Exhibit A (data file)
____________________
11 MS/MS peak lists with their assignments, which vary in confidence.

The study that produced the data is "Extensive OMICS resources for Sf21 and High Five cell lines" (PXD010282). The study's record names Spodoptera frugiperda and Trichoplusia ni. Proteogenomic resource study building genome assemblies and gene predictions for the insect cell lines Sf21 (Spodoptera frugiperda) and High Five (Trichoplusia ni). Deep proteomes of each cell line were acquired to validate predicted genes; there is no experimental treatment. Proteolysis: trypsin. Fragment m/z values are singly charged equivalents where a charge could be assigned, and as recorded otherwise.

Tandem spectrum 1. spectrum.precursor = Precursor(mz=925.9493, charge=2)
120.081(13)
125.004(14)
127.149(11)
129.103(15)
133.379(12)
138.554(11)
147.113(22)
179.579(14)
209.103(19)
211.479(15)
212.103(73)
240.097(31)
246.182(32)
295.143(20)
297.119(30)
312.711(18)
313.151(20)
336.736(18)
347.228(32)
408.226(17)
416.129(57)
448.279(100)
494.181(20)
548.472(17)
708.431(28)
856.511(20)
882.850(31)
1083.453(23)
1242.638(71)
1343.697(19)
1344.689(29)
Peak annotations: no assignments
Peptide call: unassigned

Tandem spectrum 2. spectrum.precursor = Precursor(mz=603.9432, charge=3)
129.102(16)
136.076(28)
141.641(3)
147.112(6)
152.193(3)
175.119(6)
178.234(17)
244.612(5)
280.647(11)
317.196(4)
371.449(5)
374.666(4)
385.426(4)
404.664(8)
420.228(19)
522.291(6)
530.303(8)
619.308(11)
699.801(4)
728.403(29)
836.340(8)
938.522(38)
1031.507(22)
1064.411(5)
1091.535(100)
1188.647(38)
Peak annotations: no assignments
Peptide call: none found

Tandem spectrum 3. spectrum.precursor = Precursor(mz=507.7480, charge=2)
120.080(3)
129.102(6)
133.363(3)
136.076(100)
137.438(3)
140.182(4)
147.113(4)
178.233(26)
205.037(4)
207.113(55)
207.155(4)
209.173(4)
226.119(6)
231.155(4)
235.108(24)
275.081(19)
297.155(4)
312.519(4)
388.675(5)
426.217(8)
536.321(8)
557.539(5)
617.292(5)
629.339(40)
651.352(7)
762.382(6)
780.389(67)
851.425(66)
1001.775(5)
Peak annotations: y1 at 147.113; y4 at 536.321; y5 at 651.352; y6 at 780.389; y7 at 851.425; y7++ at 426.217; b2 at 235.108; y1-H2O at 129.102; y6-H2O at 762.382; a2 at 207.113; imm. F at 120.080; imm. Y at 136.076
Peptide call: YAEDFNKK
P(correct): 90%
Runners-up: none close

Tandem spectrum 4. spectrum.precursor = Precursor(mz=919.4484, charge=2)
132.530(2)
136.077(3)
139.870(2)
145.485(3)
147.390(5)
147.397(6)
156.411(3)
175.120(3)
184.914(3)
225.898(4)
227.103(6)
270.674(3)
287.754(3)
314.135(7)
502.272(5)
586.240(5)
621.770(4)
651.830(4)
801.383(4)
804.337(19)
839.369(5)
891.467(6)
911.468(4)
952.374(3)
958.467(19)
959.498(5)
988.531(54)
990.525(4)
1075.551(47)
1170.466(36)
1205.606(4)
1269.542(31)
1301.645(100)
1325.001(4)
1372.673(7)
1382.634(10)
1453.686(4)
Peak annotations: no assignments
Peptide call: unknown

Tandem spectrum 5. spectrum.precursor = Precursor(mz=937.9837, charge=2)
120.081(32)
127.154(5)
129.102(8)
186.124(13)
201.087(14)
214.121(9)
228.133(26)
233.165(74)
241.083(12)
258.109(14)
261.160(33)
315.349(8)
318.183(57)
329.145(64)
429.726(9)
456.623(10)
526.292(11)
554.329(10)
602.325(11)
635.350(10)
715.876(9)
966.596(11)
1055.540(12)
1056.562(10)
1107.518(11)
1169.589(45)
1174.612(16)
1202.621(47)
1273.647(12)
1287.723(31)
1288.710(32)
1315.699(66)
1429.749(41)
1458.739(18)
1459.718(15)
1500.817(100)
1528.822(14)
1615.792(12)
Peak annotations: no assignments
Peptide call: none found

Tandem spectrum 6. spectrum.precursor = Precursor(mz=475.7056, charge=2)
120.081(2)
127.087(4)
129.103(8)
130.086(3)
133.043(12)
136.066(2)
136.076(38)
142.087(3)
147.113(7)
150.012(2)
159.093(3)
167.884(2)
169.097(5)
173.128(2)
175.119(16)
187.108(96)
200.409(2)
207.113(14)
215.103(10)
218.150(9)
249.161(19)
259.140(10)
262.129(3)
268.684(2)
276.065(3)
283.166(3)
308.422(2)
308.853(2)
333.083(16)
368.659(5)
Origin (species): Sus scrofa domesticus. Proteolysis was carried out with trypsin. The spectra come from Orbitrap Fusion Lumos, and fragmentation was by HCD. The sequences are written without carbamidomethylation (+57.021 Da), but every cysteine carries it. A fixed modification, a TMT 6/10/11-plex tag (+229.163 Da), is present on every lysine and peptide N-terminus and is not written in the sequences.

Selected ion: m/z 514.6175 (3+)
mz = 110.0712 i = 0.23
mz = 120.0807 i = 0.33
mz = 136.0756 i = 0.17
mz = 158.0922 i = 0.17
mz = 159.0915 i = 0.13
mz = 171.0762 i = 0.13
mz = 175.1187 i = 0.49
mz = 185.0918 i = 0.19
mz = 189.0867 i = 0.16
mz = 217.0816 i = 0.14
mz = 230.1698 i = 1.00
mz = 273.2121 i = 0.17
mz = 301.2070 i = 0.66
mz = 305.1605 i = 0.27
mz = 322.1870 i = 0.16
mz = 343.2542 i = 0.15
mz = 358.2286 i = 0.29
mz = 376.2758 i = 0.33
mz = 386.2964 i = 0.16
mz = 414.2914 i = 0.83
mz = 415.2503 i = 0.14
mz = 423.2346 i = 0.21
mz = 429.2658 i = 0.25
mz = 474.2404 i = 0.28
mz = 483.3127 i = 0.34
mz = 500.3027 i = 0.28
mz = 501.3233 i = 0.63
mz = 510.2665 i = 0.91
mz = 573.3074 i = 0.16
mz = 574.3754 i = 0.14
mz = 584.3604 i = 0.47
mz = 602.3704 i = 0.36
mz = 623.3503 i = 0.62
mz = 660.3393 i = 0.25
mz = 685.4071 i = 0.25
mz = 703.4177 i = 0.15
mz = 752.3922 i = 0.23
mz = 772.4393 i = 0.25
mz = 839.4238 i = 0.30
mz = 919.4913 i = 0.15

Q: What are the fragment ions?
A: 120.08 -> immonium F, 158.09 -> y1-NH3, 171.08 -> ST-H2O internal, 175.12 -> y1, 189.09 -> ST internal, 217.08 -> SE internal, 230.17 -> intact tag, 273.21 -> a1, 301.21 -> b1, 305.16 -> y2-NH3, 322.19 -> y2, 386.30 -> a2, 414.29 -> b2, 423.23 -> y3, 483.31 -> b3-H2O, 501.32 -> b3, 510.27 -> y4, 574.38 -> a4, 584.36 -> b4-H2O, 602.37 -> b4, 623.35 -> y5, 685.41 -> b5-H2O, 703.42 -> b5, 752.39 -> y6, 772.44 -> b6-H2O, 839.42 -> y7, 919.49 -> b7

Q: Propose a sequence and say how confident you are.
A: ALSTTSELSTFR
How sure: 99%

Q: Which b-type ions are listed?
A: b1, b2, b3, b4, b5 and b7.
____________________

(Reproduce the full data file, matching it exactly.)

11 MS/MS peak lists with their assignments, which vary in confidence.

The study that produced the data is "Extensive OMICS resources for Sf21 and High Five cell lines" (PXD010282). The study's record names Spodoptera frugiperda and Trichoplusia ni. Proteogenomic resource study building genome assemblies and gene predictions for the insect cell lines Sf21 (Spodoptera frugiperda) and High Five (Trichoplusia ni). Deep proteomes of each cell line were acquired to validate predicted genes; there is no experimental treatment. Proteolysis: trypsin. Fragment m/z values are singly charged equivalents where a charge could be assigned, and as recorded otherwise.

Tandem spectrum 1. spectrum.precursor = Precursor(mz=925.9493, charge=2)
120.081(13)
125.004(14)
127.149(11)
129.103(15)
133.379(12)
138.554(11)
147.113(22)
179.579(14)
209.103(19)
211.479(15)
212.103(73)
240.097(31)
246.182(32)
295.143(20)
297.119(30)
312.711(18)
313.151(20)
336.736(18)
347.228(32)
408.226(17)
416.129(57)
448.279(100)
494.181(20)
548.472(17)
708.431(28)
856.511(20)
882.850(31)
1083.453(23)
1242.638(71)
1343.697(19)
1344.689(29)
Peak annotations: no assignments
Peptide call: unassigned

Tandem spectrum 2. spectrum.precursor = Precursor(mz=603.9432, charge=3)
129.102(16)
136.076(28)
141.641(3)
147.112(6)
152.193(3)
175.119(6)
178.234(17)
244.612(5)
280.647(11)
317.196(4)
371.449(5)
374.666(4)
385.426(4)
404.664(8)
420.228(19)
522.291(6)
530.303(8)
619.308(11)
699.801(4)
728.403(29)
836.340(8)
938.522(38)
1031.507(22)
1064.411(5)
1091.535(100)
1188.647(38)
Peak annotations: no assignments
Peptide call: none found

Tandem spectrum 3. spectrum.precursor = Precursor(mz=507.7480, charge=2)
120.080(3)
129.102(6)
133.363(3)
136.076(100)
137.438(3)
140.182(4)
147.113(4)
178.233(26)
205.037(4)
207.113(55)
207.155(4)
209.173(4)
226.119(6)
231.155(4)
235.108(24)
275.081(19)
297.155(4)
312.519(4)
388.675(5)
426.217(8)
536.321(8)
557.539(5)
617.292(5)
629.339(40)
651.352(7)
762.382(6)
780.389(67)
851.425(66)
1001.775(5)
Peak annotations: y1 at 147.113; y4 at 536.321; y5 at 651.352; y6 at 780.389; y7 at 851.425; y7++ at 426.217; b2 at 235.108; y1-H2O at 129.102; y6-H2O at 762.382; a2 at 207.113; imm. F at 120.080; imm. Y at 136.076
Peptide call: YAEDFNKK
P(correct): 90%
Runners-up: none close

Tandem spectrum 4. spectrum.precursor = Precursor(mz=919.4484, charge=2)
132.530(2)
136.077(3)
139.870(2)
145.485(3)
147.390(5)
147.397(6)
156.411(3)
175.120(3)
184.914(3)
225.898(4)
227.103(6)
270.674(3)
287.754(3)
314.135(7)
502.272(5)
586.240(5)
621.770(4)
651.830(4)
801.383(4)
804.337(19)
839.369(5)
891.467(6)
911.468(4)
952.374(3)
958.467(19)
959.498(5)
988.531(54)
990.525(4)
1075.551(47)
1170.466(36)
1205.606(4)
1269.542(31)
1301.645(100)
1325.001(4)
1372.673(7)
1382.634(10)
1453.686(4)
Peak annotations: no assignments
Peptide call: unknown

Tandem spectrum 5. spectrum.precursor = Precursor(mz=937.9837, charge=2)
120.081(32)
127.154(5)
129.102(8)
186.124(13)
201.087(14)
214.121(9)
228.133(26)
233.165(74)
241.083(12)
258.109(14)
261.160(33)
315.349(8)
318.183(57)
329.145(64)
429.726(9)
456.623(10)
526.292(11)
554.329(10)
602.325(11)
635.350(10)
715.876(9)
966.596(11)
1055.540(12)
1056.562(10)
1107.518(11)
1169.589(45)
1174.612(16)
1202.621(47)
1273.647(12)
1287.723(31)
1288.710(32)
1315.699(66)
1429.749(41)
1458.739(18)
1459.718(15)
1500.817(100)
1528.822(14)
1615.792(12)
Peak annotations: no assignments
Peptide call: none found

Tandem spectrum 6. spectrum.precursor = Precursor(mz=475.7056, charge=2)
120.081(2)
127.087(4)
129.103(8)
130.086(3)
133.043(12)
136.066(2)
136.076(38)
142.087(3)
147.113(7)
150.012(2)
159.093(3)
167.884(2)
169.097(5)
173.128(2)
175.119(16)
187.108(96)
200.409(2)
207.113(14)
215.103(10)
218.150(9)
249.161(19)
259.140(10)
262.129(3)
268.684(2)
276.065(3)
283.166(3)
308.422(2)
308.853(2)
333.083(16)
368.659(5)
Origin (species): Sus scrofa domesticus. Proteolysis was carried out with trypsin. The spectra come from Orbitrap Fusion Lumos, and fragmentation was by HCD. The sequences are written without carbamidomethylation (+57.021 Da), but every cysteine carries it. A fixed modification, a TMT 6/10/11-plex tag (+229.163 Da), is present on every lysine and peptide N-terminus and is not written in the sequences.

Selected ion: m/z 514.6175 (3+)
mz = 110.0712 i = 0.23
mz = 120.0807 i = 0.33
mz = 136.0756 i = 0.17
mz = 158.0922 i = 0.17
mz = 159.0915 i = 0.13
mz = 171.0762 i = 0.13
mz = 175.1187 i = 0.49
mz = 185.0918 i = 0.19
mz = 189.0867 i = 0.16
mz = 217.0816 i = 0.14
mz = 230.1698 i = 1.00
mz = 273.2121 i = 0.17
mz = 301.2070 i = 0.66
mz = 305.1605 i = 0.27
mz = 322.1870 i = 0.16
mz = 343.2542 i = 0.15
mz = 358.2286 i = 0.29
mz = 376.2758 i = 0.33
mz = 386.2964 i = 0.16
mz = 414.2914 i = 0.83
mz = 415.2503 i = 0.14
mz = 423.2346 i = 0.21
mz = 429.2658 i = 0.25
mz = 474.2404 i = 0.28
mz = 483.3127 i = 0.34
mz = 500.3027 i = 0.28
mz = 501.3233 i = 0.63
mz = 510.2665 i = 0.91
mz = 573.3074 i = 0.16
mz = 574.3754 i = 0.14
mz = 584.3604 i = 0.47
mz = 602.3704 i = 0.36
mz = 623.3503 i = 0.62
mz = 660.3393 i = 0.25
mz = 685.4071 i = 0.25
mz = 703.4177 i = 0.15
mz = 752.3922 i = 0.23
mz = 772.4393 i = 0.25
mz = 839.4238 i = 0.30
mz = 919.4913 i = 0.15

Q: What are the fragment ions?
A: 120.08 -> immonium F, 158.09 -> y1-NH3, 171.08 -> ST-H2O internal, 175.12 -> y1, 189.09 -> ST internal, 217.08 -> SE internal, 230.17 -> intact tag, 273.21 -> a1, 301.21 -> b1, 305.16 -> y2-NH3, 322.19 -> y2, 386.30 -> a2, 414.29 -> b2, 423.23 -> y3, 483.31 -> b3-H2O, 501.32 -> b3, 510.27 -> y4, 574.38 -> a4, 584.36 -> b4-H2O, 602.37 -> b4, 623.35 -> y5, 685.41 -> b5-H2O, 703.42 -> b5, 752.39 -> y6, 772.44 -> b6-H2O, 839.42 -> y7, 919.49 -> b7

Q: Propose a sequence and say how confident you are.
A: ALSTTSELSTFR
How sure: 99%

Q: Which b-type ions are listed?
A: b1, b2, b3, b4, b5 and b7.